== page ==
Alice Bell is a London-based freelance writer focusing on the politics of science and technology. She has degrees in the history of science and sociology of education, as well as a PhD in science communication.
She was previously Lecturer in Science Communication at Imperial College where she also set up an interdisciplinary course on climate change. She’s also worked as a bookseller, as Head of Public Engagement at the University of Sussex’s Science Policy Research Unit, and setting fire to bubbles in the children’s galleries at the Science Museum.
What is your feature about?
I looked at the Radical Science Movement. Active in the 1970s, they asked questions about the role scientists played in war, pollution and inequality, as well as how science itself might be reformed to be less sexist, for example, or better at communicating with the public.
The UK end of this centred around a group called called the British Society for Social Responsibility in Science. It all sounds quite establishment — and, indeed, the inaugural meeting was held at the Royal Society, with all sorts of the great and the good present — but this were a bit of a front group for something much more radically left wing. As one of their members told me, they were the scientific wing of the revolution. They wanted to change the world, and felt we needed to change science as part of that. They loved science, but didn’t like how scientific energies were being applied, and wanted to change that.
What did you learn that you didn't expect?
I guess it was discovering they existed in the first place. I’ve worked in the politics of science since I was a teenager but hadn’t heard of them until a couple of years ago. We were clearing out an old library at the University of Sussex and a colleague turned up at my office with a load of slightly faded magazines called Science for People and manifestos for this thing called the British Society for Social Responsibility in Science. “You might be interested in this” he said, muttered something about how the Americans had a slightly different approach from the Brits, and wondered off.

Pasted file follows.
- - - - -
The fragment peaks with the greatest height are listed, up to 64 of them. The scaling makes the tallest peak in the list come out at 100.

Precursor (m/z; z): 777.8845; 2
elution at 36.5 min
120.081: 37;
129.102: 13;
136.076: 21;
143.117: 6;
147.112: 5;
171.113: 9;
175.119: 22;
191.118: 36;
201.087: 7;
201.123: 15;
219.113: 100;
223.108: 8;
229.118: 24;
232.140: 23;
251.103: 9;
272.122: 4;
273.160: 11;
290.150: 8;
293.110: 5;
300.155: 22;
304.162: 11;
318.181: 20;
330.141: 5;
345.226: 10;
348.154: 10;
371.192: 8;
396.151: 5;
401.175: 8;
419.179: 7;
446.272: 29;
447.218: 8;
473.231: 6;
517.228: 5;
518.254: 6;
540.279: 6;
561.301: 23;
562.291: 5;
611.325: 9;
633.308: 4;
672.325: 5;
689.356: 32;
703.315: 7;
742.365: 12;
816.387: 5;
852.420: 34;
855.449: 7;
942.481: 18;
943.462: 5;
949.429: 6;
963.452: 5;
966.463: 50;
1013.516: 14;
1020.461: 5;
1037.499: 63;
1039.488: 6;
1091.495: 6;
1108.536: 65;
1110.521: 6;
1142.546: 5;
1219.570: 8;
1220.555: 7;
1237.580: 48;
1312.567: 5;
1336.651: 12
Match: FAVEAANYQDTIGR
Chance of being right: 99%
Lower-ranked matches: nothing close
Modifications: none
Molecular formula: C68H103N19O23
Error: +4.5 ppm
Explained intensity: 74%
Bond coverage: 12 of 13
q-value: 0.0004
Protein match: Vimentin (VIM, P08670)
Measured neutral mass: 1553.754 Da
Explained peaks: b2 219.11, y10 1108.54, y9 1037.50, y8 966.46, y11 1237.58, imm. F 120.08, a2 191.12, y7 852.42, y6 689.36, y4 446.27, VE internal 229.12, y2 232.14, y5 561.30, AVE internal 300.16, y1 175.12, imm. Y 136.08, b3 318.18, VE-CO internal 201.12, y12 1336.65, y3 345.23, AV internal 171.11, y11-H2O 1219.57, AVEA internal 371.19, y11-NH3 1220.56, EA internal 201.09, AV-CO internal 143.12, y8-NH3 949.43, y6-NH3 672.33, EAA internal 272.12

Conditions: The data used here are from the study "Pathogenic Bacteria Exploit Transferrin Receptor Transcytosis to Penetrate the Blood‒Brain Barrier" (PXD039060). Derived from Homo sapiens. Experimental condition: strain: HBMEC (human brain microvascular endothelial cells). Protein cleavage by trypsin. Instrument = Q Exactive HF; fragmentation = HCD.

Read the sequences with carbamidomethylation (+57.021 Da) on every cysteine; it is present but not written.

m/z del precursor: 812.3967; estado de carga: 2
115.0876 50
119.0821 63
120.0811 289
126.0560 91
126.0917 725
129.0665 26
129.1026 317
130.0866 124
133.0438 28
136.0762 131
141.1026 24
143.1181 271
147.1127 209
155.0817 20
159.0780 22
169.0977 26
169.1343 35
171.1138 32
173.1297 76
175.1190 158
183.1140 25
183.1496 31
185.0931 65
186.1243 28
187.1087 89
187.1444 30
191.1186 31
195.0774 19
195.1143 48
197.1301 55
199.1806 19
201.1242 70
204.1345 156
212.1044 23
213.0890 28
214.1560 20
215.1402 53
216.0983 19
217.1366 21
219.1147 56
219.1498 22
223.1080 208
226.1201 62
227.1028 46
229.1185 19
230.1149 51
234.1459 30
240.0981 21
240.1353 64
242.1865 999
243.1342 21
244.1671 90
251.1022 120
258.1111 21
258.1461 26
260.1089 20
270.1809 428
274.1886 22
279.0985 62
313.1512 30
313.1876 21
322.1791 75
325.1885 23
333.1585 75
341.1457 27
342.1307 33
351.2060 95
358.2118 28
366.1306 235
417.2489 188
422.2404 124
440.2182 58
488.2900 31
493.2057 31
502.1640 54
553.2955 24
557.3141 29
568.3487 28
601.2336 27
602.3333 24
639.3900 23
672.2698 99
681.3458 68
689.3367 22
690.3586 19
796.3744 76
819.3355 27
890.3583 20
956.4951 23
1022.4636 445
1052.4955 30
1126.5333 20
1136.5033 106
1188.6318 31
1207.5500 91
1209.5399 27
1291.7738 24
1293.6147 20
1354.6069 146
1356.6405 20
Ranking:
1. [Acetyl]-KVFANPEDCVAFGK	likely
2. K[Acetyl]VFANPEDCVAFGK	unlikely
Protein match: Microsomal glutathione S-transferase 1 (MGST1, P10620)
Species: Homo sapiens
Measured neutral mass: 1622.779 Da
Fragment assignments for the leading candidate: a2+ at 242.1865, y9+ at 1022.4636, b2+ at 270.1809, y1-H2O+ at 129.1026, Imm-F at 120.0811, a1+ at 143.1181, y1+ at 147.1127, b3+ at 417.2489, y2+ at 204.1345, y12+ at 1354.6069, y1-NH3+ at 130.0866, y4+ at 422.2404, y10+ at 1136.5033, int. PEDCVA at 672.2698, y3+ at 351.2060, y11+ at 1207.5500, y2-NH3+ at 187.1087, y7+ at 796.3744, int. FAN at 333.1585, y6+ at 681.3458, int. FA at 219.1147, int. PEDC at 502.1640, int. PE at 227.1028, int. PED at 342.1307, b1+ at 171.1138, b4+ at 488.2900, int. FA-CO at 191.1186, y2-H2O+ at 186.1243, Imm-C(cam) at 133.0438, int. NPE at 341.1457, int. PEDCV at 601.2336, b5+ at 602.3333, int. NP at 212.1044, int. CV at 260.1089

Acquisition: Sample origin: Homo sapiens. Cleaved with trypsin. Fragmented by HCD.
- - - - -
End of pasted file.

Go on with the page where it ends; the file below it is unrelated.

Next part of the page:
Honestly, I cringed, expecting it to be some stuffy attempt to explain science to the uneducated masses. I’ve seen a lot of publications like that, they’re well meaning, but usually pretty crass. I was wrong. The magazines were honestly trying to open up debate on science. It was also openly political, which I’m not used to seeing in scientific debate. And they were funny! The pages were full of jokes and cartoons, poking fun at the scientific establishment.
Intrigued, I started to dig around and find out more about who these people were, and where they went. The best bit was talking to people who’d been involved, hearing the life stories, ideas and arguments behind what had ended up printed in the magazines, and how diverse they were. I soon realised that, although the organisation had largely dissipated, they had quietly had quite a bit of impact, and several of their fights are still relevant today. Whether you're relieved or disappointed that the revolution they called for never happened, we can learn a lot from tracing their story.
Read Alice’s feature in Mosaic, publishing 27 January 2015.